Is Dutch a hard language to learn?

Dutch is a very hard language to learn. Most people think it's like German but it's not. I'm a native speaker and I know many English people and I try to learn them a little bit Dutch but it's too hard for them. It's grammatically very hard and very hard to pronounce. Spanish, German, French are easier to learn.

I am a native speaker and I also speak English, German, French and a little Spanish. French is grammatically speaking not too hard and the language makes a fair bit of sense. If I compare Dutch to German then I'll conclude that grammatically speaking German is harder because it has lots of cases and such, BUT the language makes sense. The phrases are actually never very complex (well, you CAN make them hard but that goes for any language). So it takes a bit of time to learn. But the language makes sense. Dutch on the other hand doesn't.. grammatically speaking it's harder than English, Spanish and French and easier than German.
But the language doesn't make sense at all. So many exceptions (the pronunciation for an English speaker is harder to learn than German) and weird phrases. Probably because Dutch is a germanic language influenced by both Spanish and French. And nowadays English. For example: the Dutch word for again is 'opnieuw'. Literally translated that means on new.. makes no sense in English. But compare it to the Spanish translation 'de nuevo' literally that means on new as well. So odd.
Conclusion: yes Dutch is hard and so is German, Spanish or French is much easier.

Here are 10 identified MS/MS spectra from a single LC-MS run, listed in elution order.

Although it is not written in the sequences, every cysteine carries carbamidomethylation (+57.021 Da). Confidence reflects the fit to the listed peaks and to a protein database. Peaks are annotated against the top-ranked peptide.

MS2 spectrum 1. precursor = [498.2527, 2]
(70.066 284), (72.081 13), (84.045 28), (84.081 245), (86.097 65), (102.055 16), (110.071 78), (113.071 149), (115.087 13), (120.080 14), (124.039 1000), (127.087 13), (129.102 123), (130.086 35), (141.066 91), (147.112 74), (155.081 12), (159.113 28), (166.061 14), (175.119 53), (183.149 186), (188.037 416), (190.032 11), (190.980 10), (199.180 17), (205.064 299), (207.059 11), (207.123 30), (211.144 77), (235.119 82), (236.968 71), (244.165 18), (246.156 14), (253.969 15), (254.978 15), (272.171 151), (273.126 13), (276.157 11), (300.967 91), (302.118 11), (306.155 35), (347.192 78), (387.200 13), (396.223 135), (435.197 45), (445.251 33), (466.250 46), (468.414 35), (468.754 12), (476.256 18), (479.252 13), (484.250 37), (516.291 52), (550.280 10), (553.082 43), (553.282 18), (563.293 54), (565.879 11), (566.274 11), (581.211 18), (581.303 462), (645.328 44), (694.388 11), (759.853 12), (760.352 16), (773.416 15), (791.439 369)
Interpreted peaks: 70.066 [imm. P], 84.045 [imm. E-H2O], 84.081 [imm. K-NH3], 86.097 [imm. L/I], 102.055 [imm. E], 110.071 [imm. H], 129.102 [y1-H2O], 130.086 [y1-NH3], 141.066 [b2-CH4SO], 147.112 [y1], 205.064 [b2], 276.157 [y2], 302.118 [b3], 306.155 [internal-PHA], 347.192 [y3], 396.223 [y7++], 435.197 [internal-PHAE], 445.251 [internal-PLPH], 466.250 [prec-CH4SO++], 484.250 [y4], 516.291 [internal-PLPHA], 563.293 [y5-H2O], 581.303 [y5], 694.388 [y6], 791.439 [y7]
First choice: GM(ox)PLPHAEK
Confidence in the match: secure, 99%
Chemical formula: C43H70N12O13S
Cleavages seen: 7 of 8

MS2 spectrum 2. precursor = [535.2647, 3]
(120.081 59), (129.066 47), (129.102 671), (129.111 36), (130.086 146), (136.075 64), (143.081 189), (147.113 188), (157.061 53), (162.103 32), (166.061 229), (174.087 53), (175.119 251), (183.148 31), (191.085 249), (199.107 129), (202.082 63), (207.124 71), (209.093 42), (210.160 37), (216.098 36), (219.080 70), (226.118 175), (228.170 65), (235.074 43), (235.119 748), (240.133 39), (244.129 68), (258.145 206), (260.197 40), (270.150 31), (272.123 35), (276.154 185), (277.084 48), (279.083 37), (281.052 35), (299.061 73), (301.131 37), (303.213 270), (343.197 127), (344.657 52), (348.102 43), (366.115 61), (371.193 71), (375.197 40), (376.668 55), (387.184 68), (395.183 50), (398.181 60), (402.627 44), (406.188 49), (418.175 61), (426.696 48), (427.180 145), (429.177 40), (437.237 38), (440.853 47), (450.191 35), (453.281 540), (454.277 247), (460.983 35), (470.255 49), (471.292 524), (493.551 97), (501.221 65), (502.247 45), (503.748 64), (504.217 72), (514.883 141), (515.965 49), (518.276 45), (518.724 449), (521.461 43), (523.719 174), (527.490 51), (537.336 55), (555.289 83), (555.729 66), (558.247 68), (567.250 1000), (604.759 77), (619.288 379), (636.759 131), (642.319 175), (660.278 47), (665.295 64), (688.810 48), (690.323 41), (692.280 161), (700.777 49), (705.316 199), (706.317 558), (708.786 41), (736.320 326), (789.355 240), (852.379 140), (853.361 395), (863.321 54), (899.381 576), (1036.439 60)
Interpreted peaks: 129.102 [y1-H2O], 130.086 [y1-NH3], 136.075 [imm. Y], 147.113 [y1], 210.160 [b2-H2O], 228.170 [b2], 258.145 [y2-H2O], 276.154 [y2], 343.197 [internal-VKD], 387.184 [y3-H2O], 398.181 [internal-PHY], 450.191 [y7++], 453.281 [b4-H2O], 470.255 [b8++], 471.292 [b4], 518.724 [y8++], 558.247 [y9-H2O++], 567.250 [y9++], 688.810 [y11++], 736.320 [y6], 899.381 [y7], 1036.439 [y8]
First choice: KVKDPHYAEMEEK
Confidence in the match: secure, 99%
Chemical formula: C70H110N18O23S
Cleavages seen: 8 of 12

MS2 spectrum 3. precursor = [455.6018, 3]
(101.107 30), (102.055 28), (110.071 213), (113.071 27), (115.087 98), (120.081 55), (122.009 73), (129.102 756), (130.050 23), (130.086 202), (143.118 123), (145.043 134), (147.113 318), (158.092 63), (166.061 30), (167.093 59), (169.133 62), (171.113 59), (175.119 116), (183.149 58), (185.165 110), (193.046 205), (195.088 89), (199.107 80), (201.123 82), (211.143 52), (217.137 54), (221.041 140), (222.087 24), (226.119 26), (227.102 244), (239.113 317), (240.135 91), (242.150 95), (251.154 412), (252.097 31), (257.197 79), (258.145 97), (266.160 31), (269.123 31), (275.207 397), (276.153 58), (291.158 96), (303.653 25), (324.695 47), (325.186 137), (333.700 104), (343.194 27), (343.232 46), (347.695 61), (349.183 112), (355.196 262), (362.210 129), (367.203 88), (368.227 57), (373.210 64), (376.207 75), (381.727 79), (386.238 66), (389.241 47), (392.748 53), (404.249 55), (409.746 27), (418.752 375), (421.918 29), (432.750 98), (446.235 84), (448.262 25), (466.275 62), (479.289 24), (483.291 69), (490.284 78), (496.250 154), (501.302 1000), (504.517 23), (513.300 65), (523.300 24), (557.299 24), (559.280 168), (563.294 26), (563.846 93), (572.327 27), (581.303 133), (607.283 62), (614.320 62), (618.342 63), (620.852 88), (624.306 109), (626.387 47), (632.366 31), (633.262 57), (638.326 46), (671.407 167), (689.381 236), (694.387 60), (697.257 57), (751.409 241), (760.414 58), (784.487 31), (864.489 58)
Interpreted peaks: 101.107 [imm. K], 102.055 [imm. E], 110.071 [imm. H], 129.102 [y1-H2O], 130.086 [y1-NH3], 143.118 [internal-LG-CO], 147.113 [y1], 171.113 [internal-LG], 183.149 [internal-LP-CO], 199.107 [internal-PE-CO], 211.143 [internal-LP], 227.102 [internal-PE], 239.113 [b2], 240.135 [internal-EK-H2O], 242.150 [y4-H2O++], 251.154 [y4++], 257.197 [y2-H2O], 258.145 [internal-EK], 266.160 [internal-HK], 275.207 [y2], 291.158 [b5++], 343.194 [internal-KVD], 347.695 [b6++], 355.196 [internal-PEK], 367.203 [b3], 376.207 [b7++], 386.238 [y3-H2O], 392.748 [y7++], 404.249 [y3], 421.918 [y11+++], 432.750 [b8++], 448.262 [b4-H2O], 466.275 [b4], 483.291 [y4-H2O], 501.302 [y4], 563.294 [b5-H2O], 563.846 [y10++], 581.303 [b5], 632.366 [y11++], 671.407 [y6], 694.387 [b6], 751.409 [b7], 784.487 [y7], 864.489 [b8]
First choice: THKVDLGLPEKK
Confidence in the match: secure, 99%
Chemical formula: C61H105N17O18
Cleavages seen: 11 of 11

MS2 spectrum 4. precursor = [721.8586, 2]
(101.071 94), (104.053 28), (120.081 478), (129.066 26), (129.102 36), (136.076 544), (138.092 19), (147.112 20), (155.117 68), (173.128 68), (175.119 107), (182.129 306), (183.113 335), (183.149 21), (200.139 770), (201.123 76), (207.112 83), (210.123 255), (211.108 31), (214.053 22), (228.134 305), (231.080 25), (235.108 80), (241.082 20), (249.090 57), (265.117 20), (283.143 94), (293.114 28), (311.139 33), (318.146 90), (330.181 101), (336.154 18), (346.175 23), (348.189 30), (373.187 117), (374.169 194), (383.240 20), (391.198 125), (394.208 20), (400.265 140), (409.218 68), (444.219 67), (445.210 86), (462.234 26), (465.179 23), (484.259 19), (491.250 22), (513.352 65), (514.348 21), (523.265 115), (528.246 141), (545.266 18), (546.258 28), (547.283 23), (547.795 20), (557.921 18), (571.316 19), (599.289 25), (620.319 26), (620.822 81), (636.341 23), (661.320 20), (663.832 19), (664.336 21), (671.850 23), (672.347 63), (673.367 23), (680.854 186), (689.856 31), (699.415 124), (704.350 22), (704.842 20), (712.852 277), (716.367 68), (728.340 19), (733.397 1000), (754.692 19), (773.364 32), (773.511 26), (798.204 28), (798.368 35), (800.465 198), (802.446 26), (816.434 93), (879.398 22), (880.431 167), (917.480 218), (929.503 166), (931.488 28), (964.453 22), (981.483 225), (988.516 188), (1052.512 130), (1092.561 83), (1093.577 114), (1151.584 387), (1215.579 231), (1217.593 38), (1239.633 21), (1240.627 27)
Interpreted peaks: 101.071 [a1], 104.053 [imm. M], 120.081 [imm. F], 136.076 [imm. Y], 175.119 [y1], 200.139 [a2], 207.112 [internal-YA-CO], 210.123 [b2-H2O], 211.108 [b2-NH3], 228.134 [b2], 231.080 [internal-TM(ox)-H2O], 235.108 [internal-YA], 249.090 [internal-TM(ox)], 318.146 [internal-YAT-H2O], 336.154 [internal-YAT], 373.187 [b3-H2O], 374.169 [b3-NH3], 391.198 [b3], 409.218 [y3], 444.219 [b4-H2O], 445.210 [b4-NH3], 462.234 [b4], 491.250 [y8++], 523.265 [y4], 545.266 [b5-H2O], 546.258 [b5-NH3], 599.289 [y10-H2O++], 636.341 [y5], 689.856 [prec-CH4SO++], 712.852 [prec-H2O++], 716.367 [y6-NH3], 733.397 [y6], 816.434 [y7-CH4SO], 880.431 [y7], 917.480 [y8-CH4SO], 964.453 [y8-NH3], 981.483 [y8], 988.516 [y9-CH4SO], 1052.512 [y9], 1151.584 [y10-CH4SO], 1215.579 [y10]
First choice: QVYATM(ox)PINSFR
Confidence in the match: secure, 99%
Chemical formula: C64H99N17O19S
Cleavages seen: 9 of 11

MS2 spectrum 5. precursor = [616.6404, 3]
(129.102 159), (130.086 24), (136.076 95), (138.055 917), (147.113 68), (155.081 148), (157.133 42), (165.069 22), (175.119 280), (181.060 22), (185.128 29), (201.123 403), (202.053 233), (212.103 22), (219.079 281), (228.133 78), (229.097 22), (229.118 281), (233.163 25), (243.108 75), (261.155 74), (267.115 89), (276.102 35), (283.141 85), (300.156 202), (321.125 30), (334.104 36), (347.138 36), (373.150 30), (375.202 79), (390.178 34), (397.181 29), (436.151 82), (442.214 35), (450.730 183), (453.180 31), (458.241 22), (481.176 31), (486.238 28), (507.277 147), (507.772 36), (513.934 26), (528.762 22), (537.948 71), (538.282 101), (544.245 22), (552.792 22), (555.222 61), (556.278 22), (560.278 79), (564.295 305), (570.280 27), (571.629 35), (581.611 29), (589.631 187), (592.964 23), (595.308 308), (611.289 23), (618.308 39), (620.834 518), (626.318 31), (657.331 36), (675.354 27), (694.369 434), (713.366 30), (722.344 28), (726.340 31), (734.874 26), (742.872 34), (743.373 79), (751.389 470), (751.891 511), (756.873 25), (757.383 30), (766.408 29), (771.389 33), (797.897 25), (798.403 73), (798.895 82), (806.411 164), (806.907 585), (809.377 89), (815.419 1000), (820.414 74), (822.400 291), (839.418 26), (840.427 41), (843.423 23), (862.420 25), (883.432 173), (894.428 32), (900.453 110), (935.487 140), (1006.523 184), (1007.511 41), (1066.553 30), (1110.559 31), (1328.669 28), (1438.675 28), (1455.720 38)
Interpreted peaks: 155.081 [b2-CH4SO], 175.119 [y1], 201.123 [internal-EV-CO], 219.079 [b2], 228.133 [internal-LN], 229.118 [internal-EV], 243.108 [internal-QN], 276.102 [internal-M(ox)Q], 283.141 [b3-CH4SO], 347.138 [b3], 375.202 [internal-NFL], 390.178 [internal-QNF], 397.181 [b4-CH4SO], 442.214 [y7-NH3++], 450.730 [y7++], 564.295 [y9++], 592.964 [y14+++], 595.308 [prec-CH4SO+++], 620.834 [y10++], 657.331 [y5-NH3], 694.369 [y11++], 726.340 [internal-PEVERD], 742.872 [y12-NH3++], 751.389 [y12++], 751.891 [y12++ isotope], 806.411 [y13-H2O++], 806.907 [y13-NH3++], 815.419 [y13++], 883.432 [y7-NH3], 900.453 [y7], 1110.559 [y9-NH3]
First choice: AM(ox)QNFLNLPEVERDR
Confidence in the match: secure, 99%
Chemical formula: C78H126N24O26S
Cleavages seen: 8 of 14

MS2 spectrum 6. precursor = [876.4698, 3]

Answer

^That is one perspective, but it is impossible for any native speaker to give a reliable critique on the difficulty of their language. Most Dutch speakers find their language to be terribly difficult, while most English speakers who attempt to learn Dutch don't find it to be overly challenging. As stated previously, all languages are challenging to some degree, but the actual challenge of learning Dutch is not as great as native speakers believe it to be.

Before learning Dutch, decide whether or not it is worth it. It is not uncommon for native Dutch speakers to refuse to speak their native language with Anglophones - this may be one of the biggest challenges in improving on your Dutch language skills.

Also, most places where Dutch is spoken you will find a large number of people with strong English speaking ability. I think if you are outside of a large metropolitan area, it is worth it to learn, but you will likely be discouraged from speaking by native speakers if they can speak English. Perhaps if you're planning on living in a Dutch speaking country you will get the chance to perfect upon your Dutch. However, the most difficult aspect of the language is the pronunciation for English speakers.

On a scale from 1-5, in difficulty, I would give Dutch a 2.5 or a 3.
It's a common misconception that Dutch is a hard language to learn, but the facts show otherwise. The Foreign Service Institute ranks languages based on their level of difficulty for native speakers of English. It places languages into 5 categories, from easiest to most difficult.

Dutch is a Category I language (the easiest category), along with Spanish, French, and Italian.

Just for reference:
Category I includes many of the languages of western Europe (Spanish, Danish, Portuguese, Dutch, etc.)
Category II includes German
Category III includes Swahili and Malaysian
Category IV includes Hebrew and Turkish
Category V includes Chinese, Japanese, and Arabic.